During the November public holidays, late in the evening, Tatarstan’s ministry of education and science sent school directors “methodological recommendations with various examples of curricula”. All of the proposals provided for the obligatory study of Tatar, stressing that it was the official language of the Republic of Tatarstan. The Prosecutor’s Office found these “night-time recommendations” by the regional ministry of education to be illegal, and launched an investigation into the local officials responsible.
This latest attack on the Tatar language is not the only blow inflicted on Tatarstan by Moscow over the past year
Officials in Tatarstan now had only one option left — to reach an agreement directly with Olga Vasilyeva, Russia’s federal Minister of Education and Science. For several weeks, her counterpart from Tatarstan regularly flew to Moscow and back in hope of reaching a compromise solution — two hours of compulsory Tatar-language education a week. Meanwhile, deputies from the state council of Tatarstan twice postponed discussion of the language issue, because they couldn’t provide any positive news to the Tatar-speaking population.
Time to say “saw buliğız” (farewell)
The “i”s were dotted and “t”s were crossed on 29 November. For the first time in these tense few months, Ildus Nafikov publicly spoke out on the language question at a meeting of Tatarstan’s state council. He explained that his subordinates had conducted a thorough investigation of all 1,412 educational institutions across the republic, and identified 3,500 violations of the law. According to Nafikov, the federal Ministry of Education had developed a version of the curriculum according to which the Tatar language may be studied in schools for no more than two hours a week. Tatarstan’s parliament approved this option without question, and the region’s minister of education Engel Fattakhov resigned from his post.
In Tatarstan, this outcome was seen as a failure of the republic’s authorities. “This is no compromise, but a complete defeat for the Tatar language — and, if you will, the Tatar nation,” declared Fauzia Bayramova, a well-known activist from the Tatar national movement. Ildar Gilmutdinov, a Tatarstan deputy in Russia’s national parliament, added merely that “it is important for us to ensure those for whom Tatar is a mother tongue know the language, and that those for whom it is not leave school with at least a basic conversational ability.”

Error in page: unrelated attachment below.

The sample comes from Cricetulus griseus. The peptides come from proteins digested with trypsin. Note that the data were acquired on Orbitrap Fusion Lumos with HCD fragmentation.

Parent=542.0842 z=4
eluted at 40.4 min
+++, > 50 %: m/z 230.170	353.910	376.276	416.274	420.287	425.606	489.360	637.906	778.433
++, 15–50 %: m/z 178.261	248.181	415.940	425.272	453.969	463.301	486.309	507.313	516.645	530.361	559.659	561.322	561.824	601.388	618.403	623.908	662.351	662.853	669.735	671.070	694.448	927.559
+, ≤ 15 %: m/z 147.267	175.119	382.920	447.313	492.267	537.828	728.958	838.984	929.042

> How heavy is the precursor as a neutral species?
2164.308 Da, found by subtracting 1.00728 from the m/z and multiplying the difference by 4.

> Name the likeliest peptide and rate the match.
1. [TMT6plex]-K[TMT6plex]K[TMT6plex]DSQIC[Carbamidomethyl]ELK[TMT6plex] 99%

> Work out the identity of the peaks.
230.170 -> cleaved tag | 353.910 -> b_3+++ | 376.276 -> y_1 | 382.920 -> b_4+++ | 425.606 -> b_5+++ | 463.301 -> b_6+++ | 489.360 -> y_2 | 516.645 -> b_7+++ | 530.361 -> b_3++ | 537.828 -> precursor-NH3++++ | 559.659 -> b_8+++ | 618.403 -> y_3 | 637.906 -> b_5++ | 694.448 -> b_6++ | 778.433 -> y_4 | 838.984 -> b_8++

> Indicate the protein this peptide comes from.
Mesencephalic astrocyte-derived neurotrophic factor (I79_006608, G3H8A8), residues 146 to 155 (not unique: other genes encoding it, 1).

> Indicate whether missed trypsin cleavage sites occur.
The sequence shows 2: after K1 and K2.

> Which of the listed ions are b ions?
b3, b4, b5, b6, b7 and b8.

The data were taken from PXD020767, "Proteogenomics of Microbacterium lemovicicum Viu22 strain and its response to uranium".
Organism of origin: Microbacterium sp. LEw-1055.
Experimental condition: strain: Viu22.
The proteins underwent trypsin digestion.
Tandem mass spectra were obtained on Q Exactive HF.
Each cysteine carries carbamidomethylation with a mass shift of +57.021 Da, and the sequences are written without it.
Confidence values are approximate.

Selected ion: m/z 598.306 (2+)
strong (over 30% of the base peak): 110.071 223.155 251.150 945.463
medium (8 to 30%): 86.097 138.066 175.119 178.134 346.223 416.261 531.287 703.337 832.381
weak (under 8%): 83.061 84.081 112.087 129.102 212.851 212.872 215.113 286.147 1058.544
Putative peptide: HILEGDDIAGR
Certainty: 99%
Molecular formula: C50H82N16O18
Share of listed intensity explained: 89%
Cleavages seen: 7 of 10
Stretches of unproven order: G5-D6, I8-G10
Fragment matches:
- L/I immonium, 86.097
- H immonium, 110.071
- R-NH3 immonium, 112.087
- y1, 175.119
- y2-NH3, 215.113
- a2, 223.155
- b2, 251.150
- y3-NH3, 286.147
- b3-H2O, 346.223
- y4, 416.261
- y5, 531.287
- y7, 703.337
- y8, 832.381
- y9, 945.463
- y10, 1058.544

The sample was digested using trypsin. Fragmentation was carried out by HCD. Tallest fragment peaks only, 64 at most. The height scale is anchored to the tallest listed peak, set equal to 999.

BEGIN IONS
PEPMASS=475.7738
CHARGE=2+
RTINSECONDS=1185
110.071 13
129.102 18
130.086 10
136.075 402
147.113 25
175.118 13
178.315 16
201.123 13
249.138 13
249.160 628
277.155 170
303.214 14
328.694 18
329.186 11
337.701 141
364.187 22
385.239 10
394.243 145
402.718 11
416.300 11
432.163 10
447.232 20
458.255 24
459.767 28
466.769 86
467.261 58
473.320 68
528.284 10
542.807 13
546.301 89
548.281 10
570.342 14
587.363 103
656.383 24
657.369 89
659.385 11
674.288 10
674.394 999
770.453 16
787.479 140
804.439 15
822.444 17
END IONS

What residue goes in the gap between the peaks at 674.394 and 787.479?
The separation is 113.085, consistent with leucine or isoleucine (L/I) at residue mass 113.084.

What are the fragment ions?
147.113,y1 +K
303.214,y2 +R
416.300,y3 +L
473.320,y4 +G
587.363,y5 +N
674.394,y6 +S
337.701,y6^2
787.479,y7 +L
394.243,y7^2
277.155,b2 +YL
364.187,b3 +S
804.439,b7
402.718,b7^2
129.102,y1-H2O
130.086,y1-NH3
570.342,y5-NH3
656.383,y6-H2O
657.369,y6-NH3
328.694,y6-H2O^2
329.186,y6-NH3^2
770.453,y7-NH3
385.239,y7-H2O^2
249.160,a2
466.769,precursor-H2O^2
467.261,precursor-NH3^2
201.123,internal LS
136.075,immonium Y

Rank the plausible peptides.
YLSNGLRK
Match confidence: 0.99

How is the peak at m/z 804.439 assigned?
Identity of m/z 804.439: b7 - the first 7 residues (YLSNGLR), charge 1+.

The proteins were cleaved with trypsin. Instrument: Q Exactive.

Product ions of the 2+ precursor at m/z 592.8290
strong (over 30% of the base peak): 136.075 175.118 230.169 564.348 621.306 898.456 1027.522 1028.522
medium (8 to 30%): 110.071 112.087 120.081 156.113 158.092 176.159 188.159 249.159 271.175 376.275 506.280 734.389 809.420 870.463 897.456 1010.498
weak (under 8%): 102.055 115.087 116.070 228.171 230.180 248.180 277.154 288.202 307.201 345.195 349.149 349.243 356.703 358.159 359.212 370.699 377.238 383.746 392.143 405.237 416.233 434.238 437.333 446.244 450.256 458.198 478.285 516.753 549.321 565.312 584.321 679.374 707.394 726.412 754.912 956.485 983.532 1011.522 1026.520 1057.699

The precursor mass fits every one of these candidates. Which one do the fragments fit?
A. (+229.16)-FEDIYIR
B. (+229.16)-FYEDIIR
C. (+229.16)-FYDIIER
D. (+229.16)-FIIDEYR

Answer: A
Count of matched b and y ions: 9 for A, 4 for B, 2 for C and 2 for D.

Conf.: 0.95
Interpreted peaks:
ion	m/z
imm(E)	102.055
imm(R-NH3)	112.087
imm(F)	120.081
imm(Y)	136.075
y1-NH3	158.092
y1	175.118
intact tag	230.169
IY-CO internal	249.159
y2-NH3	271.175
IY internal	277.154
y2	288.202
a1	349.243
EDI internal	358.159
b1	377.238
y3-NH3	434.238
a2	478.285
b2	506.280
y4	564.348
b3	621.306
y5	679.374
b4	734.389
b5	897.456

On 3 December, Mikhail Babich, presidential envoy to the Volga Federal District, noted that “this problem was not born yesterday, but has been building up for many years”. Nevertheless, it is noteworthy that for a quarter of a century, the federal authorities witnesses these violations of citizens’ rights in the region and did nothing at all.
In Kazan, it seems one of the tasks of the “federals” is to find a way into Tatarstan’s politics through locals’ discontent with the regional leadership
This latest attack on the Tatar language is not the only blow inflicted on Tatarstan by Moscow over the past year. Here in Kazan, it seems to me that one of the tasks of the “federals” is to find a way into Tatarstan’s politics through the local population’s discontent with the regional leadership. The banking crisis (and story of the collapse of TatFondBank), yet another scandal involving torture at the hands of police (not just involving the police at Kazan’s Dalny police station and a bottle of champagne, but also the recent suicide of a 22-year old man in Nizhnekamsk) are just some examples. The slip-ups of local government and law enforcement officials have been deployed to maximum effect — including in the media.
The main goal of the federal authorities’ “special operation” against Tatarstan appears to be a slice of the wealthy republic’s best assets (in particular, TatNeft). From my point of view, attempts to weaken Tatarstan — or more precisely, its regional elite — will only continue.
Meanwhile, we face presidential elections. Tatarstan’s leader Rustam Minnikhanov has already called on us to “forget past offences and demonstrate the unity of our nation, showing support to our future president”. Of course, he’s talking about Vladimir Putin.
Translated by Maxim Edwards.